From darkness into light: How one man faced his opioid addiction

Published July 18, 2017

Twenty-eight-year old Louis* loved his adventurous, country childhood. He was popular, talented. But his life began to unravel when he started experimenting with opioids in high school. Then followed a nearly 10 year journey through the misery of addiction. Here’s how he climbed out, with the help of a devoted father and access to the right healthcare at the right time.

Louis grew up splashing in the creeks near his rural southeastern Pennsylvania home. At night, he savored the dark sky, crowded with stars city-dwellers couldn’t see. By high school, Louis had cultivated a close group of friends. And they liked to party, experimenting with drugs and alcohol. “It was a blast,” Louis says.

In college, Louis gravitated toward another group of friends who liked to experiment. In his sophomore year, one friend introduced him to opioids – Roxicet®, a prescription painkiller containing Oxycodone®. “They were like these little tiny mint-sized pills you could easily crush up and inhale through your nose,” Louis says. He liked the way they made him feel, and started taking opioids more regularly. For a while, he used the drugs casually, but soon they were part of his daily routine.

Becoming Dependent

“I’ll never forget the day my life was changed,” Louis recalls. A friend had been stopping by every morning with a Percocet®, another opioid painkiller. One morning he was late, and Louis says he didn’t feel like getting out of bed until that pill arrived. He realized something was wrong. But it would be years before Louis was ready to break his dependence on opioids.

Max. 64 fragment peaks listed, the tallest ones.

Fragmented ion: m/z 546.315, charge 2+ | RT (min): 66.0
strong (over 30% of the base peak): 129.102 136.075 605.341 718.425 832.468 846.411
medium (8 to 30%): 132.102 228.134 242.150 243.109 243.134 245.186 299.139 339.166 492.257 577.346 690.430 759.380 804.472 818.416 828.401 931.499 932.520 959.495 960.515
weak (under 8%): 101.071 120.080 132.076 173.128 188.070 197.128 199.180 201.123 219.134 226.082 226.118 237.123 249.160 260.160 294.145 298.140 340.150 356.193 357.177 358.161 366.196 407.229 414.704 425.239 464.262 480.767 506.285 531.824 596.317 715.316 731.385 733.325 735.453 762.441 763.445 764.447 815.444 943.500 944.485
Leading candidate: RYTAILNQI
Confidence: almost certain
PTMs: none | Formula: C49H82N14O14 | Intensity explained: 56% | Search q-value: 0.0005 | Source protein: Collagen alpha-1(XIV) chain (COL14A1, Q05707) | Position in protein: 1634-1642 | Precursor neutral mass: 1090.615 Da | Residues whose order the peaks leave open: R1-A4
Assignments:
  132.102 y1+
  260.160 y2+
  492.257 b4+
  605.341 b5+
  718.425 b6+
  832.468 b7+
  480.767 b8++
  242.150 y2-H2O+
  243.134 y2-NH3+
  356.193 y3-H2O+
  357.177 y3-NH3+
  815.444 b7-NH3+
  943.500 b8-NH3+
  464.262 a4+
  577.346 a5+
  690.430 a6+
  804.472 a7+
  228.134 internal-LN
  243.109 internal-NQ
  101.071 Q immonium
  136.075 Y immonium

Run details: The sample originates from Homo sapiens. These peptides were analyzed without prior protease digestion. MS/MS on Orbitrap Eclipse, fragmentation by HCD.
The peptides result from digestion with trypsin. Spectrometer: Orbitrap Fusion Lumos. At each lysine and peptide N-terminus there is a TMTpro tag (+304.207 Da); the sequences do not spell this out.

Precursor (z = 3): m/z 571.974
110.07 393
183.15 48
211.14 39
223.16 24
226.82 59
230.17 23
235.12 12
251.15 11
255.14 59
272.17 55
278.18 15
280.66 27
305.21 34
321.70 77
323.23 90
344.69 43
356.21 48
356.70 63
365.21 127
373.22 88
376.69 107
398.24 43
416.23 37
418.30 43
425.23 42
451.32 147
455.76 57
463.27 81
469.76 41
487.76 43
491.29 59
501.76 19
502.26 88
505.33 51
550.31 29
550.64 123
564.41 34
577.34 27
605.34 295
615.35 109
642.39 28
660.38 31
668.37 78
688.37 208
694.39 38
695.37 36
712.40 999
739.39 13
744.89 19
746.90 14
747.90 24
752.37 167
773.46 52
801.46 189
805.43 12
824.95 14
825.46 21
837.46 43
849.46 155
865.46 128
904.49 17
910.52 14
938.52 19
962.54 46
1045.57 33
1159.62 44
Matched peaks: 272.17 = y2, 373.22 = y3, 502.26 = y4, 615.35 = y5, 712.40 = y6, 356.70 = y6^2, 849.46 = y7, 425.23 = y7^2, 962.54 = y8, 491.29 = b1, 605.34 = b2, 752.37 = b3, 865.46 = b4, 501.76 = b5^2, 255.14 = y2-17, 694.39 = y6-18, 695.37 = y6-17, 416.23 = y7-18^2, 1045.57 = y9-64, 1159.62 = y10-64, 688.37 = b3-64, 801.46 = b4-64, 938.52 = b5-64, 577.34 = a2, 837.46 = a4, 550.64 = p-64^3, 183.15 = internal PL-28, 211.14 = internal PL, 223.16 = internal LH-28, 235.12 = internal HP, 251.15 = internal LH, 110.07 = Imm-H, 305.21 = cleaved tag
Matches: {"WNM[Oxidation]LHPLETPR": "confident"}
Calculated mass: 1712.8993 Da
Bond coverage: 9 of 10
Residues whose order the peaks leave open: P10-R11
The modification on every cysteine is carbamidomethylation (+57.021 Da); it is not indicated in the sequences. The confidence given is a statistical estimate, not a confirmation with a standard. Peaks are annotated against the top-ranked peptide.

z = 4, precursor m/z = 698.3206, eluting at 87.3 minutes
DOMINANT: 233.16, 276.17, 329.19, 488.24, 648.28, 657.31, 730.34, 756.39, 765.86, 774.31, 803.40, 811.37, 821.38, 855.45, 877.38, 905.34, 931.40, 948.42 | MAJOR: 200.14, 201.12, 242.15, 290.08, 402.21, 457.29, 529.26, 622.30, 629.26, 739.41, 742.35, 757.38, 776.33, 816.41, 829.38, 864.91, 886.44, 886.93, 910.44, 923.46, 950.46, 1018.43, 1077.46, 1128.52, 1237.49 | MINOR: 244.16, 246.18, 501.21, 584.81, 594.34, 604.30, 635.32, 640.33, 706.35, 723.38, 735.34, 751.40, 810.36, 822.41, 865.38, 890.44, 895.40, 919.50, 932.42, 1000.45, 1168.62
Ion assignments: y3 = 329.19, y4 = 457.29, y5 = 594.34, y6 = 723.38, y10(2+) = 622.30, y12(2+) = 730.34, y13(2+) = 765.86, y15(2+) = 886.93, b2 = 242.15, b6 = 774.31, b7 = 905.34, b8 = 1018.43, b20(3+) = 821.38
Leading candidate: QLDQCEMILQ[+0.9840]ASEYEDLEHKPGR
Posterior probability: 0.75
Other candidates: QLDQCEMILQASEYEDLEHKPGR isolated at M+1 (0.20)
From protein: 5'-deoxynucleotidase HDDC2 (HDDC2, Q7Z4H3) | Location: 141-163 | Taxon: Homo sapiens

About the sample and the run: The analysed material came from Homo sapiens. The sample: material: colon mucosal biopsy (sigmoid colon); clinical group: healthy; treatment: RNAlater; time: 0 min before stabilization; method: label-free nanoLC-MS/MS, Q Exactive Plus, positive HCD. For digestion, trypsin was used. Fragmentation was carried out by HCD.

After college, Louis managed to hold a string of jobs – art teacher, bartender, bank teller, waiter – while continuing to use prescription opioids. By the age of 24, he says, he had turned to cheaper, easier-to-find heroin. He cycled in and out of rehab, staying sober for a few months here and there, only to relapse. His addiction and worsening depression turned him into a recluse. Louis knew he needed help.

At the Breaking Point

By December 2016, Louis reached out to his father in desperation. “When I was curled up in the darkness,” Louis says, “my dad dragged me into the light.” Louis’ father took him in and supported him while he untangled himself from drugs.

After an excruciating few weeks detoxing, Louis - who had been without health insurance for a few months - became a member of Independence Blue Cross. He started seeing a doctor, who suggested a medication to help him stay in recovery. Medications like buprenorphine and methadone have been shown to help reduce cravings for opioids and prevent relapse. Once he was able to start the medication, Louis felt hopeful again. Without the treatment, he says, “I would have been broken.”

Getting Sober

Now Louis has been sober for more than six months. He sees a therapist as part of his treatment, and he’s relieved that all of it is covered by his insurance. 

Dr. Richard Snyder, senior vice president and chief medical officer of Independence Blue Cross, says combining therapy with medication assisted treatment can help patients sustain their recovery. Snyder says Independence’s behavioral health case managers routinely reach out to patients to help connect them to services.

Looking to the Future

Now that he’s healthier, Louis has decided to join the Navy. He likes the idea of a routine, and of seeing the world. And when he completes his service, Louis hopes to go to film school.

Staying sober is a challenge every day, Louis says. It’s all about learning to take care of what you neglected during active addiction. “It’s like being a baby,” he says. “It’s embarrassing,” being out of work, putting the pieces of your life back together, “but you have to do it.”

*Louis asked that his last name not be used to protect his identity.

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